I once wrote a little essay to a woman turning 30. Aptly enough, it was entitled: 30 Things to Learn from a Woman over 50. It was filled with a lot of good lessons about life and forgiveness and community – and the value of a good pair of cowboy boots in one’s wardrobe. But as I move closer to the end of one decade and the beginning of yet uncharted territory, I realize the essay, with it’s poetically placed bullet points, was missing one thing. A most valuable thing.
The 30s are a flash, a moment, a stretch of patchwork asphalt on a highway that cuts through horizon after horizon.
They will not last. And there is something better.
For most of us, the 20s were about adulthood. We learned to pay our own bills and set alarm clocks that jarred us into the reality of responsibility. For some of us, the 20s found us reciting vows and rocking babies. For others, the 20s found us picking up pieces of dreams shattered far too quickly. We felt the pressure of life-long decisions made by brains that were still homesick for spring breaks. We saw every break in the destiny handed to us by the generations that had come before – and we believed we had the mortar to repair them all. We still believed we were invincible.
We awaken in the 30s – a jarring awakening to the “tick-tick-tick” of the second hands on a clock. We feel the pressure to increase speed as we stumble and rise and stumble again. But we rise. We continue to rise. And we hear the voice whisper, “run again,” as the 30s drum their fingers on the counter and look at us with slight contempt. They are full of expectations, and we run to keep up. We run to success. We run to make a name. We run to be the best, because we believe there is a best. There must be a best. There has to be a best.
The 40s await us. They greet us with a grace we’ve not yet encountered. Like the first breeze of spring on cheeks glistening with tears, the 40s invite us to sit and rest because it knows we arrive weary. We are given a glass of cool water and asked to share our day. And there have been so many days by then. We have surely tasted loss. We have surely tasted pain. We have surely been afraid. And yet we are here. Our vision changes in the 40s, and though those who follow in our steps may say it’s not as clear, we discover a softness tucked away in the world where there is no best to be achieved. Yes, grace makes her appearance in the 40s. She holds our hand as we extend it to others. She stands by us as we look in the mirror. She says to us, “There is beauty to be found here.”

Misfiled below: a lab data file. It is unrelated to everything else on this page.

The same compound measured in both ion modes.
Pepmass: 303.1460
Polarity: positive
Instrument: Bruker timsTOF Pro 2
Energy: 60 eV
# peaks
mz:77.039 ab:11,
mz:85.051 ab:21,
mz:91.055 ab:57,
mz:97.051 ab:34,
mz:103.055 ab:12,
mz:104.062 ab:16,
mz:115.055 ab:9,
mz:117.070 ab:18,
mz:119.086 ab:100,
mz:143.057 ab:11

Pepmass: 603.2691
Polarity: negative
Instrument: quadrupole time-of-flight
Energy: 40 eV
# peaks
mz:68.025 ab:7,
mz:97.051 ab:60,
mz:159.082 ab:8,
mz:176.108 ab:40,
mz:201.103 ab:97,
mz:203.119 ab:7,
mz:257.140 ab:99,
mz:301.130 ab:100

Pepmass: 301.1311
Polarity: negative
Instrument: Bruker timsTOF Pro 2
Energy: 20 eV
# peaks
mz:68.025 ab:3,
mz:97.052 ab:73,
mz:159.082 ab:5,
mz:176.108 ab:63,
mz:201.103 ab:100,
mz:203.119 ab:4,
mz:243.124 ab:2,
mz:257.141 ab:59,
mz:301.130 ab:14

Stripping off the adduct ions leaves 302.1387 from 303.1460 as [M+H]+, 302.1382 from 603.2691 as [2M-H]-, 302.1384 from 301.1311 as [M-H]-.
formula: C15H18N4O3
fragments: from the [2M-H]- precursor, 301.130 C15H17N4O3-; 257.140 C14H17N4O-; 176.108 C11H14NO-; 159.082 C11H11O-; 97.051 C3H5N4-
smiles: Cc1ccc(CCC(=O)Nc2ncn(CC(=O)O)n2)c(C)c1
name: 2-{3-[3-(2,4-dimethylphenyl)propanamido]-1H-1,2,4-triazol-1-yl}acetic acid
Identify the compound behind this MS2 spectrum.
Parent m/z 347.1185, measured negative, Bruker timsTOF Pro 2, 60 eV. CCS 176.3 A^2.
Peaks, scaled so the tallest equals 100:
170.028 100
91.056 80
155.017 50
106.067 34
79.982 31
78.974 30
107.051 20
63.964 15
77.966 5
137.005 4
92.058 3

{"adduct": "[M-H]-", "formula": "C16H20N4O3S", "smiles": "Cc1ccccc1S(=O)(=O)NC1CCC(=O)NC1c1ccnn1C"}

The 50s will quietly find their way into tender places in our soul – and give us new ways to breathe and live. We’ll turn a corner to see that the tick-tick-tick is not a clock at all, but rather a metronome, carefully offering cadence for the days that have passed and the days yet to come. If we lean in and listen, we’ll hear a new whisper that says, “Life is beginning upon beginning and story upon story. Savor them all and let them sink deep within you.”
The grace that took our hand becomes the grace that holds us close and talks to us about our 20s and 30s and 40s – about the passion still there and the legacy that awaits. There is ache and there is hope.
And I believe with all my heart that there will be something better
I don’t know much about the 60s but this one thing I feel. Legacy will be there, waiting.
And the legacy is this – that this life was not wasted, that the days of invincibility and the days stumbling and rising and running and the days of grace and the days of beginnings and the days of the unknown are all days to be poured like wine into the goblets of the lives of those we love. Our names may disappear from view, but our lives will live on.
And that is indeed something better.